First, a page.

Yeah, for sure. So the idea here is that we think there are a lot of AI applications that are already fully embedded in our day-to-day, and I'd like to walk you through some examples that may or may not be visible. The first one is recommender systems, which is a type of application that deals with recommending content to users. You may see this in your streaming services, for example, like in Netflix where you get recommendations for shows and movies to watch. That's understanding patterns of usage, that's understanding data about you and recommending contents based on that. Another example of recommender systems is if you use search engines, most likely like Google or bank or others, you are seeing ads that use those same types of technologies to recommend ads to you based on your patterns of usage. Another type of AI is speech recognition. This is becoming very embedded in our day-to-day life.


If you're using a home assistant like Alexa or you're interacting with Siri on your phone, for example, then it uses speech recognition to parse the information that you communicate to that home assistant, for example. Computer vision is another very interesting application of AI. We see it through facial recognition software, for example, if you have a ring camera. We see it through self-driving cars. That's how they understand the world around us and make decisions on the spot. We're also seeing it more and more in healthcare, for example, as far as medical imaging to be able to analyze x-rays, MRIs, detect certain forms of cancer, et cetera. Natural language processing is another very common, very popular use of AI.


If you use a Google inbox, for example, there's an automated spam filter that runs on your emails, scans through all of the text there, and automatically detects whether it goes into the spam folder or into your primary inbox. Another example of NLP is machine translation to be able to automatically translate texts from a language to another. The one that's very timely in that we'll spend a little bit more time talking about today is generative AI and use of large language models, which as you may know, is the field of AI that deals with generating original content, whether that might be text or image, or even audio. We've seen many applications of it and we continue to learn every day, but examples are writing marketing blogs. We've seen it being used in support chat bots, even email drafting for sales outreach, for example.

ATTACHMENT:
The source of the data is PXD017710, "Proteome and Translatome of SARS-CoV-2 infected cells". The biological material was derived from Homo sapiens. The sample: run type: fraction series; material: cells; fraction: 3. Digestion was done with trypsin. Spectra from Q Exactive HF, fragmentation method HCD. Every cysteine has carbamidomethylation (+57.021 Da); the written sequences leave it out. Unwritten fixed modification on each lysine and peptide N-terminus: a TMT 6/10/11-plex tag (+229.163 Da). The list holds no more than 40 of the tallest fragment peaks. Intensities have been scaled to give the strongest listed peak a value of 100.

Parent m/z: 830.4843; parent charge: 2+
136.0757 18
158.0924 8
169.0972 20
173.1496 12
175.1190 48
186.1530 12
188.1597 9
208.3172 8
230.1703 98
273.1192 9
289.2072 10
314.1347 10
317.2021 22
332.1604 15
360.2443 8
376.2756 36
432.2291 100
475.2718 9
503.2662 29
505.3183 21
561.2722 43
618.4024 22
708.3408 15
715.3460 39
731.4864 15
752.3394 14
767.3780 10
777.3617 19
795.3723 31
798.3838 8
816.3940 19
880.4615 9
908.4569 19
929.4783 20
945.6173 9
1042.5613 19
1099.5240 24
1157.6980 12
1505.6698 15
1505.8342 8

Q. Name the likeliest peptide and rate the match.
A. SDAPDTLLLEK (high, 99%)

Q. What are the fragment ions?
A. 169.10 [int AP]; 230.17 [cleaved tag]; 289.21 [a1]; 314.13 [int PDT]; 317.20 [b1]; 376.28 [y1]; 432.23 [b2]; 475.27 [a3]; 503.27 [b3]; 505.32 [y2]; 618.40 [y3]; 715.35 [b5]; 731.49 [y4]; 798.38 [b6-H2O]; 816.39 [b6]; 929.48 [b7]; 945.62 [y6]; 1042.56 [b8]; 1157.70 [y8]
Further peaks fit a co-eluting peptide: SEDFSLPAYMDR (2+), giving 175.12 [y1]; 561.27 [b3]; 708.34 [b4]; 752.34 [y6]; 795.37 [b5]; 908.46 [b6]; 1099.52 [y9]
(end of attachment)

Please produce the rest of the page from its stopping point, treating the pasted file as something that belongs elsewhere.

So the point here is that we are already embracing AI in a lot of aspects of life, and I think different applications have maybe different levels of maturity as far as the security and the data privacy considerations around them, and that's what Colby and I will dive into in the rest of the call today.

Colby Mangonon (00:10:20):

So as you can see, all these examples likely include some form of data ingestion and retention the levels of risk exposure both individually and as an organization very significantly, but a very important thing to understand is that the models themselves are not any more risky than another. So generative AI is not inherently more risky as a model. It's more the data retention, the data ingestion, and the data training policies that exist around these models that may change that risk profile.